This year, Ethiopian Airlines serves five airports in North America on a passenger basis: Chicago O’Hare, JFK, Newark, Toronto, and Washington Dulles. All but one is a strong Star Alliance hub, crucial for more passengers. Looking back to 2019, we explore the carrier’s #1 North American destination: Dulles. How many passengers were carried, and where exactly did they go?
Ethiopian Airlines launched Washington Dulles via Rome in 2005 using the B767-300ER. This is because D.C. has the largest Ethiopian population of any metro area in the US. African diaspora is a fundamental target for the carrier.
Dulles was the sole destination until 2012 when it was joined by Toronto, followed by Los Angeles in 2015. Next came Newark in 2016, Chicago in 2018, and both Houston and JFK in 2019. We previously looked at the need for Ethiopian Airlines to stop en route to North America. Not all routes have survived, but one thing is certain. Dulles is by far the largest and most important market.
Dulles had an 84% seat load factor
In 2019, Ethiopian Airlines’ Dulles service had 247,000 round-trip seats, OAG data shows. This was well over twice the volume of the second-largest market, Newark. This was helped by the Washington-area airport being primarily served by higher-gauge B777-300ERs and B777-200LRs rather than B787-8s common at other US airports.
Ethiopian had approximately 208,000 Dulles passengers, according to booking data obtained via OAG Traffic Analyzer. When related to seats, the market had about an 84% seat load factor (SLF). This says little of fares or overall performance, but it is one indication.
The USA’s Department of Transportation’s T-100 data, for international services, shows that Dulles had by far the highest SLF in 2019:
- Dulles: 84% SLF
- Houston: 75%
- Chicago: 75%
- Newark: 63%
- JFK: 61% (as it launched that year)
- Los Angeles: 47% (was cut that year)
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208,000 Dulles passengers
As Dulles is a Star Alliance hub, where passengers go is even more intriguing than usual. In 2019, Ethiopian’s ~208,000 passengers can be approximately broken down as:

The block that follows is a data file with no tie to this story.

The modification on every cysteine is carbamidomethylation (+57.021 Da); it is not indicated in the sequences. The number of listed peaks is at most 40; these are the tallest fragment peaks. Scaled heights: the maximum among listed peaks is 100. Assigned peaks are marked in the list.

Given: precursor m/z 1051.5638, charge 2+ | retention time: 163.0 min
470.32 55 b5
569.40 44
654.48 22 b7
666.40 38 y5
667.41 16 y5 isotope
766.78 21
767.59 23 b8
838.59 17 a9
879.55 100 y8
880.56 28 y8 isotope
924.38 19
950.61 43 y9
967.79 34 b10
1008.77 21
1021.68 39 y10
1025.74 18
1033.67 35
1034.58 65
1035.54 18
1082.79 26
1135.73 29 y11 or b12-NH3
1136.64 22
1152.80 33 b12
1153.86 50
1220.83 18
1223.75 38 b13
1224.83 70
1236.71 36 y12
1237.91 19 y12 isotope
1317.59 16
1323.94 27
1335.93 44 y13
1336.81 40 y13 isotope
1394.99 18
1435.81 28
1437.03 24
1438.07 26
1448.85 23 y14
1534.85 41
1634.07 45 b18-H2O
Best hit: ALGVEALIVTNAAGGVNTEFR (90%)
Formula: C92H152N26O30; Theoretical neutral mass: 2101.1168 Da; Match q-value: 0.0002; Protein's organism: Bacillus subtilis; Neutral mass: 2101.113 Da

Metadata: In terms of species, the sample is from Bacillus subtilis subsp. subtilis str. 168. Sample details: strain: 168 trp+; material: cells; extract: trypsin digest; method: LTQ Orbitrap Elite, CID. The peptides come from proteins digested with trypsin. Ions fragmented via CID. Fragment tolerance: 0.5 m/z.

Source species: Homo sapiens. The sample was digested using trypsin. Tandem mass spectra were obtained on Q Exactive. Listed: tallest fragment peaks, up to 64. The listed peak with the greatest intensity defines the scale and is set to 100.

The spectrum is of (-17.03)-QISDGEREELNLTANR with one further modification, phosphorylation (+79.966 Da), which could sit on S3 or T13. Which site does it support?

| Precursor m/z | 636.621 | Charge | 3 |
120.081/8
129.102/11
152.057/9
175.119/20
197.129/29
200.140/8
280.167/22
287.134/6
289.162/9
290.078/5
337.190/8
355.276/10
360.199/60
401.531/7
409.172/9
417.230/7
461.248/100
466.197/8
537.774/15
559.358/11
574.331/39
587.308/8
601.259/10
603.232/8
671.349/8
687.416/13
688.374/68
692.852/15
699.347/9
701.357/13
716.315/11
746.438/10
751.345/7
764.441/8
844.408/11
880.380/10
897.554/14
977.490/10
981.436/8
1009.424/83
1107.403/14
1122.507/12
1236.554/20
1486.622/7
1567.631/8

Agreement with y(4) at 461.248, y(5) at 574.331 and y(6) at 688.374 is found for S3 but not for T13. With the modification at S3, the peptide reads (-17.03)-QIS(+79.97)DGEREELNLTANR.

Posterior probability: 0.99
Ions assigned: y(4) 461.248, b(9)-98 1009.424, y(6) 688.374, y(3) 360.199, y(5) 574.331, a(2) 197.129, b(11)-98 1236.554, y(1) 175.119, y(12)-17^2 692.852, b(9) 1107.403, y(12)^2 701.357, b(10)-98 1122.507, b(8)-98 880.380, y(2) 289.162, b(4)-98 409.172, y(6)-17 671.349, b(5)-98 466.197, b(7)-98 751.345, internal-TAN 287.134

- ~68,000 flew Dulles-Addis Ababa-Dulles, so were point-to-point only
- ~57,000 connected over Addis Ababa to/from Dulles
- ~46,000 flew XYZ over Dulles to Addis Ababa, with United Airlines key here; Seattle-Addis was the biggest origin and destination (O&D), helped by the large Ethiopian population in Seattle
- ~37,000 ‘bridged’ both Dulles and Addis Ababa, with United key here too; Columbus to Hargeisa, Somaliland, was the largest. Columbus has the second-biggest Somali population in the US
Nigeria was the top country from Dulles
As you would expect, connections over Addis Ababa are vital to Ethiopian Airlines. It’s no different to Qatar Airways and Doha or Panama City and Copa. While ‘only’ about 27% of Ethiopian’s total Dulles passengers connected over Addis, it rose to nearly half (45%) when bridging passengers are included.
Given such a big detour, it is Perhaps surprising that Dulles-Nigeria was the largest country O&D, helped by five Nigerian cities served by the carrier. The top-10 country markets to/from Dulles were:
- Ethiopia (not including Addis)
- South Africa
- Congo (DR)
Nairobi was the #1 destination
Dulles to Nairobi was Ethiopian Airlines’ top O&D, as shown below. However, Dulles-Asmara, the capital of Eritrea, wasn’t far behind on account of the Eritrean diaspora in the D.C. area. After an absence of two decades, Ethiopian Airlines resumed serving the Eritrean capital in 2018.
- Dulles over Addis Ababa to Nairobi
Have you flown Ethiopian from Dulles or any other US airport? Let us know in the comments.